On governance, proposed Item 106(c) of Regulation S-K would require Form 10-K disclosure of a registrant’s cybersecurity governance.  As it pertains to the board’s oversight of cybersecurity risk, Item 106(c)(1) would require disclosure of: (1) whether the entire board, certain board members or a board committee is responsible for the oversight of cybersecurity risks; (2) the processes by which the board is informed about cybersecurity risks, and the frequency of its discussions on this topic; and (3) whether and how the board or board committee considers cybersecurity risks as part of its business strategy, risk management, and financial oversight.15

Proposed Item 106(c)(2) would require a description of management’s role in managing cybersecurity risks and in implementing the registrant’s cybersecurity policies, procedures, and strategies.  This description would include, but not be limited to, the following information:

·              whether any management positions or committees are responsible for measuring and managing cybersecurity risk, and the relevant expertise of such persons;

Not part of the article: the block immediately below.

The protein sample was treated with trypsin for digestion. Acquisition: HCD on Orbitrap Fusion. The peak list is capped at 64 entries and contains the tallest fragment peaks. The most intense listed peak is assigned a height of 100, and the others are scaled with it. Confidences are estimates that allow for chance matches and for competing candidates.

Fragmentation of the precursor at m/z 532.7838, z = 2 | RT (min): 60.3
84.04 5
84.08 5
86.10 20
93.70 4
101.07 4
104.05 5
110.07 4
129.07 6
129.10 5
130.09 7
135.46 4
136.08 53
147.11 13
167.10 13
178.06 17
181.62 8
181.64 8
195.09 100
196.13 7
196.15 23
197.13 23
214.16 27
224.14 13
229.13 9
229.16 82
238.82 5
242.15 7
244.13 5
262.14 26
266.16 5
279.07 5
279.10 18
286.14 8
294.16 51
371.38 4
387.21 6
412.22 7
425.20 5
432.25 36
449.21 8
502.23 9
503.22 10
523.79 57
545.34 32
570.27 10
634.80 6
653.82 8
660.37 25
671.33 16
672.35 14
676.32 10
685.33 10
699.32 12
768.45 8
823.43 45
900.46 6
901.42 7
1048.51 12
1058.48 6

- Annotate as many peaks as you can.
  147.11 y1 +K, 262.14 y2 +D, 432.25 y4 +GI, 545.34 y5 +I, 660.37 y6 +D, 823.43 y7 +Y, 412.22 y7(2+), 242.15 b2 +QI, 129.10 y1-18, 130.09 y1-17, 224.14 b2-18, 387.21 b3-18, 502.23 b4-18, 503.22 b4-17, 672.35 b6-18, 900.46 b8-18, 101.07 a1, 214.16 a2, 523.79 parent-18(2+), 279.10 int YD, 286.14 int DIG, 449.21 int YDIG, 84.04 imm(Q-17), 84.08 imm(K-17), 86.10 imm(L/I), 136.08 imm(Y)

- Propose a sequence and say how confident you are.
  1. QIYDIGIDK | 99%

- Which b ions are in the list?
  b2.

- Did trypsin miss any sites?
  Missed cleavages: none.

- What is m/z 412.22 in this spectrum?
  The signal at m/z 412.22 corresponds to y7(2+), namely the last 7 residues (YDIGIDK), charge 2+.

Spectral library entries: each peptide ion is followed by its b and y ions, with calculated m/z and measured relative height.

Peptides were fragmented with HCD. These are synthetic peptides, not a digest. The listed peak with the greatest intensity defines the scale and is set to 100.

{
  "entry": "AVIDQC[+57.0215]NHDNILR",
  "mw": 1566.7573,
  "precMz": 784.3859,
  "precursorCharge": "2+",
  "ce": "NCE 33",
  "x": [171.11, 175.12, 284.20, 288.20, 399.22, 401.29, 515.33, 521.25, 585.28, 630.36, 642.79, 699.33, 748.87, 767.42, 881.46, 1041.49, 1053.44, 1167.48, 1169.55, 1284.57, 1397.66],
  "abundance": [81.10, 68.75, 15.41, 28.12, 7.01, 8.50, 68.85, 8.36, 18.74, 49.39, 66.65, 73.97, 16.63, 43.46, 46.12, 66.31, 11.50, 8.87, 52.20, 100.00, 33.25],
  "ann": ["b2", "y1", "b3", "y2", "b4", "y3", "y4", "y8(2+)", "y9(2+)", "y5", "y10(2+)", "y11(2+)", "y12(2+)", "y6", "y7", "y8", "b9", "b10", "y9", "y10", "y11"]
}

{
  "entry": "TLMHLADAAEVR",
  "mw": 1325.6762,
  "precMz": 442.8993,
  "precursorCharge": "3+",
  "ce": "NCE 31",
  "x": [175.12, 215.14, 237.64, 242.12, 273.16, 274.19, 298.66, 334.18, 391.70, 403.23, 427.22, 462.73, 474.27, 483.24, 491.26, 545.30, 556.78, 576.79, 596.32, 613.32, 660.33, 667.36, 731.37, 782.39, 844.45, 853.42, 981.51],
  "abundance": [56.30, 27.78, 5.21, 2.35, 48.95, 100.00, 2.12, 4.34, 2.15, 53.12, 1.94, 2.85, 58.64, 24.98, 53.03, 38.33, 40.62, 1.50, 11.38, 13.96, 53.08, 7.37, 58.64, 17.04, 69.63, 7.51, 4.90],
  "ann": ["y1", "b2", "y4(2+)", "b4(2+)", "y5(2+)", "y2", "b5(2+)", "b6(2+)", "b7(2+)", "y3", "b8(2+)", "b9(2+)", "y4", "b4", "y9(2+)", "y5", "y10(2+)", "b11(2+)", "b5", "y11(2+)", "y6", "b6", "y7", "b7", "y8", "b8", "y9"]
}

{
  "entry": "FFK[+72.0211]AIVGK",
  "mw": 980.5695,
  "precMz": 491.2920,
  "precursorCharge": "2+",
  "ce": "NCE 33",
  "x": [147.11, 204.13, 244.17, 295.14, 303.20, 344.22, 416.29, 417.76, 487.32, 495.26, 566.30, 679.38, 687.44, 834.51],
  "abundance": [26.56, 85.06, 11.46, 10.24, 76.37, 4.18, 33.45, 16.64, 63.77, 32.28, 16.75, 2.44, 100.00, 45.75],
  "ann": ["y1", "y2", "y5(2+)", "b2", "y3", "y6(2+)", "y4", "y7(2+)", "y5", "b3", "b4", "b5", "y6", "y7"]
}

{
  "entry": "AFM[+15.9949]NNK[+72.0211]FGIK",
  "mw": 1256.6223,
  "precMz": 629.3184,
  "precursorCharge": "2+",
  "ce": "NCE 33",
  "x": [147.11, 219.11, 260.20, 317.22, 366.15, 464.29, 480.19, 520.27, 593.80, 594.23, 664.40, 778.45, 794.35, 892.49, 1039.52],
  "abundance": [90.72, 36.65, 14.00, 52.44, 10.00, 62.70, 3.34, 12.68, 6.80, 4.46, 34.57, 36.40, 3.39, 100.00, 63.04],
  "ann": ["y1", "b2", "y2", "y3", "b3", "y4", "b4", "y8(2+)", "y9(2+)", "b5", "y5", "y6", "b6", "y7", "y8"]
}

·              whether the registrant has designated a chief information security officer, or someone in a comparable position, and if so, to whom that individual reports, and the relevant expertise of any such persons;

·              the processes by which such persons are informed about and monitor cybersecurity incidents (including the prevention, mitigation, detection, and remediation thereof); and

·              whether and how frequently such persons report to the board of directors or a committee of the board of directors on cybersecurity risk.16

Regulation S-K Amendments—Board Cybersecurity Experience. 

The proposed amendments would add a new paragraph (j) to Item 407 of Regulation S-K, requiring disclosure about the cybersecurity expertise of members of the board of directors, if any.  To the extent a board member has such expertise, disclosure would be required of the name of the director and of a description of the nature of the expertise.  The Item 407(j) disclosure would be required in a registrant’s proxy or information statement when action is to be taken with respect to the election of directors, and in its Form 10-K.